In the case where both the output signals of the comparators 6 and 7 are of high, the AND circuit 8 generates a high level signal to be fed as a signal representative of the eyelids being closed to a doze discriminating circuit 9. When the eyelid-closed signal is produced continuously over a predetermined time, the doze discriminating circuit 9 recognizes an occurrence of doze and produces an output signal to actuate an alarm 10 such as a buzzer or the like.

An operation of the aforementioned doze detector will be described.

Assuming now that the iris of the eye C is located in the middle, the signals which are detected by the light receiving elements 1b and 2b and then amplified by the amplifiers 4 and 5, respectively are lower than the predetermined level as shown in FIG. 7(a). Accordingly, the both output signals a and b of the comparators 6 and 7 are of low level, and thus the output a*b of the AND circuit 8 is of low level.

When the iris of the eye C moves left to the area B as shown in FIG. 6(a) at a time instant t, or in other words when the area A is occupied by the white of the eye C, the output signal from the light receiving element 1b becomes a high level signal. On the other hand, the level of the output b of the comparator 7 is maintained unchanged. Accordingly, in this case, the output a*b of the AND circuit 8 is maintained lower (FIG. 6(a)).

Further, when the iris of the eye C moves right to the area A as shown in FIG. 6(b), or in other words when the area B is occupied by the white of the eye C, the output signal from the light receiving element 2b becomes a high level signal b. On the other hand, the output a of the comparator 6 is maintained unchanged. Accordingly, in this case, the output a*b of the AND circuit is still in lower level as shown in FIG. 7(b)).

However, in the case where the eyelids of the eye C are closed as shown in FIG. 6(c), lights are reflected from both the areas A and B of the surface of the eyelid and therefore the output signals from the light receiving elements 1b and 2b become high level signals a and b. The high level signals are applied to the AND circuit 8 via the amplifiers 4 and 5 and the comparators 6 and 7 respectively. Accordingly in this case, the output a*b of the AND circuit is changed to a high level signal. to be applied to the doze discriminating circuit 9. Based on the signal, the doze discriminating circuit 9 recognizes the occurrence of a doze when the signal is continued over a predetermined time (for example: 0.5 second). Then, the alarm device is actuated to produce an alarm in response to the output of the doze discriminating circuit 9.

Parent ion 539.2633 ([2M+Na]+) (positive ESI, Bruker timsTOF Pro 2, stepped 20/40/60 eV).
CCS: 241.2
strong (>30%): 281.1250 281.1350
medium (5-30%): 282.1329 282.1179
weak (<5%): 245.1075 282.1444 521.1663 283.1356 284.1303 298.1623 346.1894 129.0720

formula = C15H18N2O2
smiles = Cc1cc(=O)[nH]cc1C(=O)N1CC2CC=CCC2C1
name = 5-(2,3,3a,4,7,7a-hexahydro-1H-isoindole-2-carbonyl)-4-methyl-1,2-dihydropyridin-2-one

Although in the aforementioned embodiment, the sensors 1 and 2 are provided to project the light onto the right and left portions of one of human eyes C, it is a matter of course that the invention is not limited to the specific embodiment and that the invention is applicable to a modified case where the sensors 1 and 2 are provided respectively to detected reflected light from a right area A of a right eye C1 and to detect the reflected light from a left area B of the other, left eye C2 as shown in FIG. 8. Accordingly, in this modification, the sensor 1 is provided to a right-eye portion of the frame of a pair of spectacles whereas the sensor 2 is provided to a left-eye portion thereof.

Also in this case, the same effect as described above with reference to FIGS. 6(a) to 6(c) can be expected, because it is natural that the irises of the eyes simultaneously move left when he looks left and vice versa.

A second embodiment of the invention will be described with reference to FIGS. 9 and 10.

FIG. 9 is a circuit block diagram showing the second embodiment of the doze detector of the present invention.

In FIG. 9, elements that are the same as those in FIG. 5 bear the same or corresponding reference numerals.

The light emitting elements 1a is connected between a source voltage +V and a ground (GND) through a resistor 11 so that the light emitting element 1a emits light. Similarly, the light emitting element 2a is connected to between the source voltage +V and the ground (GND) through a resistor 12 so that the light emitting element 2a emits light. The two light receiving elements 1b and 2b are connected in parallel to each other between the source voltage +V and a common junction of the elements 1b and 2b. A resistor (that is, a voltage dropping device) 13 is connected between the common junction and the ground (GND). Further, the common junction is also connected to one input terminal (+) of the comparison circuit 15. A reference voltage from a reference voltage source 14 is applied to the other input terminal (-) of the comparison circuit 15.

When the detection voltage Vout is higher than the reference voltage VTH, the comparison circuit 15 generates a high-level output voltage Co the doze discriminating circuit 9. When the output voltage Co is continued over a predetermined period of time (for example: 0.5 seconds), the doze discriminating circuit 9 recognizes an occurrence of doze and produces an output to actuate the alarm 10 such as a buzzer or the like.